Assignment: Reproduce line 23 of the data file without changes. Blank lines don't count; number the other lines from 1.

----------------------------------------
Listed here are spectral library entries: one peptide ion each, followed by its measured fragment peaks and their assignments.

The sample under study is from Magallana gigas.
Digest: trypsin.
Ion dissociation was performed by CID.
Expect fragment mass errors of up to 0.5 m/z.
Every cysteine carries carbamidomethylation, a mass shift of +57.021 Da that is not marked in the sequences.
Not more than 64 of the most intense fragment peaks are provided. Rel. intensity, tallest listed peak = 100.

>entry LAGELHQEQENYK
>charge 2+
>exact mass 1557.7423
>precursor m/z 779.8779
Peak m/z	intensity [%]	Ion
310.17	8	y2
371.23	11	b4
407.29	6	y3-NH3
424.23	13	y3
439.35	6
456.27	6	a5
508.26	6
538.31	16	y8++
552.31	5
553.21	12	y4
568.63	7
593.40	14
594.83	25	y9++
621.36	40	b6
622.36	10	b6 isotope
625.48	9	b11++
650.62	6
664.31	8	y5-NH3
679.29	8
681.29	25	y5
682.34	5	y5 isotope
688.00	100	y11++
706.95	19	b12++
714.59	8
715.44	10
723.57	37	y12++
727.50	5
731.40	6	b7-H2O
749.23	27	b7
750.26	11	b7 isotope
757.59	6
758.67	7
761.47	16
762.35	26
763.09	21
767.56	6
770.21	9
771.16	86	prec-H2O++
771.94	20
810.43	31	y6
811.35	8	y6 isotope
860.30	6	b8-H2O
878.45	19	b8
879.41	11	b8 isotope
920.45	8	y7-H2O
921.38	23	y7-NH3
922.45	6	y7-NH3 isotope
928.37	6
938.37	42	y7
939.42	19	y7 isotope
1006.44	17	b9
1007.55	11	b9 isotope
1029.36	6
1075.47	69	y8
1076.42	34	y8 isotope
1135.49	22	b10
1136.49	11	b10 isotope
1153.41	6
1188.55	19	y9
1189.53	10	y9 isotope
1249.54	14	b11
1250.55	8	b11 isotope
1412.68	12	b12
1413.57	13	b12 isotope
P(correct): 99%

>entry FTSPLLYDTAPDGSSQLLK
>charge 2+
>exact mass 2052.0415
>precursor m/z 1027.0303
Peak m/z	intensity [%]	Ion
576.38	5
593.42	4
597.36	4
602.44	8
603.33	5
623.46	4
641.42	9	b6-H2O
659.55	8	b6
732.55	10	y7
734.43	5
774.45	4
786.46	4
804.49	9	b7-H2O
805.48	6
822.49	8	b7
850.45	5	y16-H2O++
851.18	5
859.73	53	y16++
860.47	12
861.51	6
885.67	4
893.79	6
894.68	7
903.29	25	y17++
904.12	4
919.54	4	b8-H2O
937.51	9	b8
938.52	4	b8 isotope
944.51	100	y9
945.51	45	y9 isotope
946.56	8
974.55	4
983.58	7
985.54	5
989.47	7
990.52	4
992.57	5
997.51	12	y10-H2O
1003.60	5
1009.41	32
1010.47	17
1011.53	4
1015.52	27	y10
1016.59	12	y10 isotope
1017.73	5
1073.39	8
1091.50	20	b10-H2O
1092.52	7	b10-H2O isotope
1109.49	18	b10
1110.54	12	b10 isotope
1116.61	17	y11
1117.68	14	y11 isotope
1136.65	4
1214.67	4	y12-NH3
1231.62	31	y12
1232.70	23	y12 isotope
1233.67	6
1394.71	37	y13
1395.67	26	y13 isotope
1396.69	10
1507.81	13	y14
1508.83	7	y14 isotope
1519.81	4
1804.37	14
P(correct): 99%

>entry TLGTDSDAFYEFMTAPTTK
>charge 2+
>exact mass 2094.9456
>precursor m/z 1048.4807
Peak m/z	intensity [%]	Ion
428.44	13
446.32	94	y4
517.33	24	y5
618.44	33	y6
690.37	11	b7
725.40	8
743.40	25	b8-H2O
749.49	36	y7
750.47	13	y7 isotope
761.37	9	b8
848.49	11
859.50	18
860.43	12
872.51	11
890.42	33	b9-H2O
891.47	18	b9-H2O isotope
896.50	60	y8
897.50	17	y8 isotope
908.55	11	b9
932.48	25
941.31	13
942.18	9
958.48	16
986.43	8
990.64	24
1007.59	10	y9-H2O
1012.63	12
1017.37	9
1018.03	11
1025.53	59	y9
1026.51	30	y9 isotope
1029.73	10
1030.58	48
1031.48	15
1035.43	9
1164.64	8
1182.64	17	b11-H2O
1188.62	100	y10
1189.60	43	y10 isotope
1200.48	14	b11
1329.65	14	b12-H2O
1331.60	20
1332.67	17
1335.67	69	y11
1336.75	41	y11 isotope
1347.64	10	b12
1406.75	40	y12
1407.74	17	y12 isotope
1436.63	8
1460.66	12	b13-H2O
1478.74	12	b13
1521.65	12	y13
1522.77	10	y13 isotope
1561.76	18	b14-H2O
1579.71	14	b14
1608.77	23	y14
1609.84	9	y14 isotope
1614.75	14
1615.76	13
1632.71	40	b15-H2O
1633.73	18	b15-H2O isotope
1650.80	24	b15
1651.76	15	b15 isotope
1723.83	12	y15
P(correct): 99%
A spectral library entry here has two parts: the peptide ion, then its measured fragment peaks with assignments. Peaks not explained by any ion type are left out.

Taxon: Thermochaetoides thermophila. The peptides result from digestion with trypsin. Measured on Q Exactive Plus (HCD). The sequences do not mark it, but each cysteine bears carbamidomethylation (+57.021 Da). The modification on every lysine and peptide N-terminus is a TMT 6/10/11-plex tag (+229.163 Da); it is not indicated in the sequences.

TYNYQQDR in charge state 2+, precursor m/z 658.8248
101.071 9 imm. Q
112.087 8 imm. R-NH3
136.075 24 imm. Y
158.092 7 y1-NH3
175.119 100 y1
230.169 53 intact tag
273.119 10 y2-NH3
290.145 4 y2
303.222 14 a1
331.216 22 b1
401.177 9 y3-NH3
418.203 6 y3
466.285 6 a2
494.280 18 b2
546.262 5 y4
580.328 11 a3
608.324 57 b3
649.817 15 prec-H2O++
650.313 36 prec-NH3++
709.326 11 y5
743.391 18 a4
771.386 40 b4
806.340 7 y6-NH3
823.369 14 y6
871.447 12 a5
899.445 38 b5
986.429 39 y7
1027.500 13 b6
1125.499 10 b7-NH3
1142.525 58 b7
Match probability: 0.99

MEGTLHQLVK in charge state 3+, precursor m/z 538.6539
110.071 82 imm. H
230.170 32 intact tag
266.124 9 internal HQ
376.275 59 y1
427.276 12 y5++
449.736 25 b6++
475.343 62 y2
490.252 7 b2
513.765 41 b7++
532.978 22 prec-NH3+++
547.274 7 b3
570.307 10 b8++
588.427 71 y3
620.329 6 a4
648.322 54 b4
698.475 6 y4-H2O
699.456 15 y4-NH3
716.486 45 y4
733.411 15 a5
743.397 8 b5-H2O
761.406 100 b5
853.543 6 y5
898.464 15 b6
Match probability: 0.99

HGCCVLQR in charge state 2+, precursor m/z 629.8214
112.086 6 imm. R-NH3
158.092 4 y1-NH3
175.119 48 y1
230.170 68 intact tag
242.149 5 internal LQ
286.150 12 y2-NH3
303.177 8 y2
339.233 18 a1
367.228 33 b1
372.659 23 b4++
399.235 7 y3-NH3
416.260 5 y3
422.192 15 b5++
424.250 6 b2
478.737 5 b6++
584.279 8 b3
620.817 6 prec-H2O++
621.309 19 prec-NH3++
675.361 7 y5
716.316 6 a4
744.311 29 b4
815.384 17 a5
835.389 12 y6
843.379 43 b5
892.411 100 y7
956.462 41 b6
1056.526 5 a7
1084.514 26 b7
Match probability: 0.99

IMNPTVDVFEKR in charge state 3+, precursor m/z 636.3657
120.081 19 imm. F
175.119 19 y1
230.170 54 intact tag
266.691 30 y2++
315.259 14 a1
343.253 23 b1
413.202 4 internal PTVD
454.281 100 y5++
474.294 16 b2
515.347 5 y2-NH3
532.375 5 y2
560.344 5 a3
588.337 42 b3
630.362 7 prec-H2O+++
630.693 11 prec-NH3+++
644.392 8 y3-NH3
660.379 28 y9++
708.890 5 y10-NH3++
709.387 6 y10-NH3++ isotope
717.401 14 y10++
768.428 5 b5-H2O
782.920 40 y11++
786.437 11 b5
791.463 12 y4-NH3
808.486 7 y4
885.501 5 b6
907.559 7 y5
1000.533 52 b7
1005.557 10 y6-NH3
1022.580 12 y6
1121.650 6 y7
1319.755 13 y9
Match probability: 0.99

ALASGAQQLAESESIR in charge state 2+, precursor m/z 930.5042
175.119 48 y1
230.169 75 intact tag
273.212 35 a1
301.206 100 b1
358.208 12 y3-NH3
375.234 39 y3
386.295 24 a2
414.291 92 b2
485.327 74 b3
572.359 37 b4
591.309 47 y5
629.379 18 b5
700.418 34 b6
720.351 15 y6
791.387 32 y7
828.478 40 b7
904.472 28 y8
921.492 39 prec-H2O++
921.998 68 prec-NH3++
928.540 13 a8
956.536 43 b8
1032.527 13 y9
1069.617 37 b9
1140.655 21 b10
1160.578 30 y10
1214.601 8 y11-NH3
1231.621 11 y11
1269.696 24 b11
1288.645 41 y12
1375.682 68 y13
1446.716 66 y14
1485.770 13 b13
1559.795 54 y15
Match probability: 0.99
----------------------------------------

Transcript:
568.63	7